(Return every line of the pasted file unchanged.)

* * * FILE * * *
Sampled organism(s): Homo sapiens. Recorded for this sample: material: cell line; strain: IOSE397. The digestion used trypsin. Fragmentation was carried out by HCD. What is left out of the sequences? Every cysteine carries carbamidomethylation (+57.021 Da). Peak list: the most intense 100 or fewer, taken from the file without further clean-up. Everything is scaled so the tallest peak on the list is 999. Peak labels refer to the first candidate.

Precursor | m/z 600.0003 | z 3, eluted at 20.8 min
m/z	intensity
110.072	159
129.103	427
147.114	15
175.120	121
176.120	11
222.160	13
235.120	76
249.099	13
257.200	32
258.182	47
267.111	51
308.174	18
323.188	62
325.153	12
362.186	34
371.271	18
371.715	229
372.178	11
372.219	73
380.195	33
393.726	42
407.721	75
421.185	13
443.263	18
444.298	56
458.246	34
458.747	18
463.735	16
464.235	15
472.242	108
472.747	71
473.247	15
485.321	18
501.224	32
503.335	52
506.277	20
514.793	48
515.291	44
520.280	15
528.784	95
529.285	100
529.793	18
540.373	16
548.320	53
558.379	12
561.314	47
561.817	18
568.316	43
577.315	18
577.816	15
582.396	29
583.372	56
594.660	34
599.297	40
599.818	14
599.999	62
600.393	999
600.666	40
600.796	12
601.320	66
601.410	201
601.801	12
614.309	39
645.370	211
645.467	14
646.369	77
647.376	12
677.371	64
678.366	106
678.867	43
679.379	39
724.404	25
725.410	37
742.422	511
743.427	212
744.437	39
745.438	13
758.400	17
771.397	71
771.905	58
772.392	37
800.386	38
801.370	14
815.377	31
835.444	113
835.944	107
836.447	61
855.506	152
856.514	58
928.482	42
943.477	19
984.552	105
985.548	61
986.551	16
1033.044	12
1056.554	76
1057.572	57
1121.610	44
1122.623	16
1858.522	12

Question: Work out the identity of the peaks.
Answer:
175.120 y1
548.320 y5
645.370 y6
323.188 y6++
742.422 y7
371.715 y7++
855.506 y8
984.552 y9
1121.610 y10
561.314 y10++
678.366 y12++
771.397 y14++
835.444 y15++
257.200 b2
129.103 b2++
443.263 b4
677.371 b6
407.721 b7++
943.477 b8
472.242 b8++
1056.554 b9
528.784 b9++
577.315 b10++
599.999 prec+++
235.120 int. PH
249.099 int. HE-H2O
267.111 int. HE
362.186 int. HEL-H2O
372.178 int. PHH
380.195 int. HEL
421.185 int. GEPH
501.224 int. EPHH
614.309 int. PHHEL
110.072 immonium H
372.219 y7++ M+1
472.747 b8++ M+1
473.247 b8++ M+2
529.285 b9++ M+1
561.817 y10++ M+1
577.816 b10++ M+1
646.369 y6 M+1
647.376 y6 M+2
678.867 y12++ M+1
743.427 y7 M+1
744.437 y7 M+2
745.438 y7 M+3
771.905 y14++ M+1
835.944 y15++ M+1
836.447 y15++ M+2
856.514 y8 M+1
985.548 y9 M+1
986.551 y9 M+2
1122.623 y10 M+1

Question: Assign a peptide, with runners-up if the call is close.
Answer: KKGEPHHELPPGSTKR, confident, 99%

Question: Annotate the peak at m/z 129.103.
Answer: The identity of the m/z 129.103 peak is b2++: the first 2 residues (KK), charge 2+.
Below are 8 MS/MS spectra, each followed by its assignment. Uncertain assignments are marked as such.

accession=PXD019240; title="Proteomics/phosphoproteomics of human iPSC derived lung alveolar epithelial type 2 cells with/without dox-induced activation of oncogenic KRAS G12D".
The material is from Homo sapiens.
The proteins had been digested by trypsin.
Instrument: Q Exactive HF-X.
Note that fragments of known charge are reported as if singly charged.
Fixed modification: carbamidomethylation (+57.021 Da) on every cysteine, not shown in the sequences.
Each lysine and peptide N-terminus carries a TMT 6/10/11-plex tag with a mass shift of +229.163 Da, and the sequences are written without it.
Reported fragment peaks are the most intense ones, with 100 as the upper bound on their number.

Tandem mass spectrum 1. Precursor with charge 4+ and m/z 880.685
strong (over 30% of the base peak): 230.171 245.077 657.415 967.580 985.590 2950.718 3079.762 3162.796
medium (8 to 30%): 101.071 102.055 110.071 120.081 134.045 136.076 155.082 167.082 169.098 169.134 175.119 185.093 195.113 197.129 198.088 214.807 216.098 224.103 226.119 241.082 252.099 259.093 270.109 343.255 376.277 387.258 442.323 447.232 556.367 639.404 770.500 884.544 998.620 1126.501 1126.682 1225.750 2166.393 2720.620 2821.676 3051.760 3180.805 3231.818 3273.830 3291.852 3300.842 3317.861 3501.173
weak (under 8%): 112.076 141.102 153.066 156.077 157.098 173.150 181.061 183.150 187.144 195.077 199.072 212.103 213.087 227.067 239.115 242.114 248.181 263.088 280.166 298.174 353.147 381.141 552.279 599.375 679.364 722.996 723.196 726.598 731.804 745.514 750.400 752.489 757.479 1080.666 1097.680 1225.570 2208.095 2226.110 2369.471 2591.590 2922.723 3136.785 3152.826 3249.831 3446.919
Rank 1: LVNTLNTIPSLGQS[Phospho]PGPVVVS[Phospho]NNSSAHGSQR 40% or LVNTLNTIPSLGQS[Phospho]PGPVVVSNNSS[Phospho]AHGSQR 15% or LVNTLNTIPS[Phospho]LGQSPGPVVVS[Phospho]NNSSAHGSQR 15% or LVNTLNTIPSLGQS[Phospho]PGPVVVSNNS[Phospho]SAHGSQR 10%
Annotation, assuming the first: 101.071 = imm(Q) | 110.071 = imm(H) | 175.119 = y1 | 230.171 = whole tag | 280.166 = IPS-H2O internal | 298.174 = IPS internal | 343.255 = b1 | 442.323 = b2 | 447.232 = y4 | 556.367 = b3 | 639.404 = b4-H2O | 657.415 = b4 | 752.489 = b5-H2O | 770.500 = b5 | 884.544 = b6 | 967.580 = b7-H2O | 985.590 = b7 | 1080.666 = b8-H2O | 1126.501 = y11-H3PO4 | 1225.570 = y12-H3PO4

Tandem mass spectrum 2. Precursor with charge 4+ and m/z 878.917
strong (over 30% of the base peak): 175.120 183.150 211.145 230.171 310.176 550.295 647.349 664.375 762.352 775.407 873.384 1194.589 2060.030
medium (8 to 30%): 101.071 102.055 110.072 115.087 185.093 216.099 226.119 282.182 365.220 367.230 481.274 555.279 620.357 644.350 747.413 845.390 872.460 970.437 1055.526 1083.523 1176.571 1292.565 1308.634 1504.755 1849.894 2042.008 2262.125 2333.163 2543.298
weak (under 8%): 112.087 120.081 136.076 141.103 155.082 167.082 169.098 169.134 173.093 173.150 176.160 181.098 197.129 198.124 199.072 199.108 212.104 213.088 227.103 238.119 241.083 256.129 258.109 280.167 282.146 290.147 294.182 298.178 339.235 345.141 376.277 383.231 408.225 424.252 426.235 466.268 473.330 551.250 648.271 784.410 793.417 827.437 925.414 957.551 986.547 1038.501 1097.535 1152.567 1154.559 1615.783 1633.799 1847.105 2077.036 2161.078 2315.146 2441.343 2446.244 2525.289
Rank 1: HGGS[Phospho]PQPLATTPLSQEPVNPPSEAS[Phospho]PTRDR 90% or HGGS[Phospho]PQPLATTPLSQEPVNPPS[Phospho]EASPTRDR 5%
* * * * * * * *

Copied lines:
Sampled organism(s): Homo sapiens. Recorded for this sample: material: cell line; strain: IOSE397. The digestion used trypsin. Fragmentation was carried out by HCD. What is left out of the sequences? Every cysteine carries carbamidomethylation (+57.021 Da). Peak list: the most intense 100 or fewer, taken from the file without further clean-up. Everything is scaled so the tallest peak on the list is 999. Peak labels refer to the first candidate.

Precursor | m/z 600.0003 | z 3, eluted at 20.8 min
m/z	intensity
110.072	159
129.103	427
147.114	15
175.120	121
176.120	11
222.160	13
235.120	76
249.099	13
257.200	32
258.182	47
267.111	51
308.174	18
323.188	62
325.153	12
362.186	34
371.271	18
371.715	229
372.178	11
372.219	73
380.195	33
393.726	42
407.721	75
421.185	13
443.263	18
444.298	56
458.246	34
458.747	18
463.735	16
464.235	15
472.242	108
472.747	71
473.247	15
485.321	18
501.224	32
503.335	52
506.277	20
514.793	48
515.291	44
520.280	15
528.784	95
529.285	100
529.793	18
540.373	16
548.320	53
558.379	12
561.314	47
561.817	18
568.316	43
577.315	18
577.816	15
582.396	29
583.372	56
594.660	34
599.297	40
599.818	14
599.999	62
600.393	999
600.666	40
600.796	12
601.320	66
601.410	201
601.801	12
614.309	39
645.370	211
645.467	14
646.369	77
647.376	12
677.371	64
678.366	106
678.867	43
679.379	39
724.404	25
725.410	37
742.422	511
743.427	212
744.437	39
745.438	13
758.400	17
771.397	71
771.905	58
772.392	37
800.386	38
801.370	14
815.377	31
835.444	113
835.944	107
836.447	61
855.506	152
856.514	58
928.482	42
943.477	19
984.552	105
985.548	61
986.551	16
1033.044	12
1056.554	76
1057.572	57
1121.610	44
1122.623	16
1858.522	12

Question: Work out the identity of the peaks.
Answer:
175.120 y1
548.320 y5
645.370 y6
323.188 y6++
742.422 y7
371.715 y7++
855.506 y8
984.552 y9
1121.610 y10
561.314 y10++
678.366 y12++
771.397 y14++
835.444 y15++
257.200 b2
129.103 b2++
443.263 b4
677.371 b6
407.721 b7++
943.477 b8
472.242 b8++
1056.554 b9
528.784 b9++
577.315 b10++
599.999 prec+++
235.120 int. PH
249.099 int. HE-H2O
267.111 int. HE
362.186 int. HEL-H2O
372.178 int. PHH
380.195 int. HEL
421.185 int. GEPH
501.224 int. EPHH
614.309 int. PHHEL
110.072 immonium H
372.219 y7++ M+1
472.747 b8++ M+1
473.247 b8++ M+2
529.285 b9++ M+1
561.817 y10++ M+1
577.816 b10++ M+1
646.369 y6 M+1
647.376 y6 M+2
678.867 y12++ M+1
743.427 y7 M+1
744.437 y7 M+2
745.438 y7 M+3
771.905 y14++ M+1
835.944 y15++ M+1
836.447 y15++ M+2
856.514 y8 M+1
985.548 y9 M+1
986.551 y9 M+2
1122.623 y10 M+1

Question: Assign a peptide, with runners-up if the call is close.
Answer: KKGEPHHELPPGSTKR, confident, 99%

Question: Annotate the peak at m/z 129.103.
Answer: The identity of the m/z 129.103 peak is b2++: the first 2 residues (KK), charge 2+.
Below are 8 MS/MS spectra, each followed by its assignment. Uncertain assignments are marked as such.

accession=PXD019240; title="Proteomics/phosphoproteomics of human iPSC derived lung alveolar epithelial type 2 cells with/without dox-induced activation of oncogenic KRAS G12D".
The material is from Homo sapiens.
The proteins had been digested by trypsin.
Instrument: Q Exactive HF-X.
Note that fragments of known charge are reported as if singly charged.
Fixed modification: carbamidomethylation (+57.021 Da) on every cysteine, not shown in the sequences.
Each lysine and peptide N-terminus carries a TMT 6/10/11-plex tag with a mass shift of +229.163 Da, and the sequences are written without it.
Reported fragment peaks are the most intense ones, with 100 as the upper bound on their number.

Tandem mass spectrum 1. Precursor with charge 4+ and m/z 880.685
strong (over 30% of the base peak): 230.171 245.077 657.415 967.580 985.590 2950.718 3079.762 3162.796
medium (8 to 30%): 101.071 102.055 110.071 120.081 134.045 136.076 155.082 167.082 169.098 169.134 175.119 185.093 195.113 197.129 198.088 214.807 216.098 224.103 226.119 241.082 252.099 259.093 270.109 343.255 376.277 387.258 442.323 447.232 556.367 639.404 770.500 884.544 998.620 1126.501 1126.682 1225.750 2166.393 2720.620 2821.676 3051.760 3180.805 3231.818 3273.830 3291.852 3300.842 3317.861 3501.173
weak (under 8%): 112.076 141.102 153.066 156.077 157.098 173.150 181.061 183.150 187.144 195.077 199.072 212.103 213.087 227.067 239.115 242.114 248.181 263.088 280.166 298.174 353.147 381.141 552.279 599.375 679.364 722.996 723.196 726.598 731.804 745.514 750.400 752.489 757.479 1080.666 1097.680 1225.570 2208.095 2226.110 2369.471 2591.590 2922.723 3136.785 3152.826 3249.831 3446.919
Rank 1: LVNTLNTIPSLGQS[Phospho]PGPVVVS[Phospho]NNSSAHGSQR 40% or LVNTLNTIPSLGQS[Phospho]PGPVVVSNNSS[Phospho]AHGSQR 15% or LVNTLNTIPS[Phospho]LGQSPGPVVVS[Phospho]NNSSAHGSQR 15% or LVNTLNTIPSLGQS[Phospho]PGPVVVSNNS[Phospho]SAHGSQR 10%
Annotation, assuming the first: 101.071 = imm(Q) | 110.071 = imm(H) | 175.119 = y1 | 230.171 = whole tag | 280.166 = IPS-H2O internal | 298.174 = IPS internal | 343.255 = b1 | 442.323 = b2 | 447.232 = y4 | 556.367 = b3 | 639.404 = b4-H2O | 657.415 = b4 | 752.489 = b5-H2O | 770.500 = b5 | 884.544 = b6 | 967.580 = b7-H2O | 985.590 = b7 | 1080.666 = b8-H2O | 1126.501 = y11-H3PO4 | 1225.570 = y12-H3PO4

Tandem mass spectrum 2. Precursor with charge 4+ and m/z 878.917
strong (over 30% of the base peak): 175.120 183.150 211.145 230.171 310.176 550.295 647.349 664.375 762.352 775.407 873.384 1194.589 2060.030
medium (8 to 30%): 101.071 102.055 110.072 115.087 185.093 216.099 226.119 282.182 365.220 367.230 481.274 555.279 620.357 644.350 747.413 845.390 872.460 970.437 1055.526 1083.523 1176.571 1292.565 1308.634 1504.755 1849.894 2042.008 2262.125 2333.163 2543.298
weak (under 8%): 112.087 120.081 136.076 141.103 155.082 167.082 169.098 169.134 173.093 173.150 176.160 181.098 197.129 198.124 199.072 199.108 212.104 213.088 227.103 238.119 241.083 256.129 258.109 280.167 282.146 290.147 294.182 298.178 339.235 345.141 376.277 383.231 408.225 424.252 426.235 466.268 473.330 551.250 648.271 784.410 793.417 827.437 925.414 957.551 986.547 1038.501 1097.535 1152.567 1154.559 1615.783 1633.799 1847.105 2077.036 2161.078 2315.146 2441.343 2446.244 2525.289
Rank 1: HGGS[Phospho]PQPLATTPLSQEPVNPPSEAS[Phospho]PTRDR 90% or HGGS[Phospho]PQPLATTPLSQEPVNPPS[Phospho]EASPTRDR 5%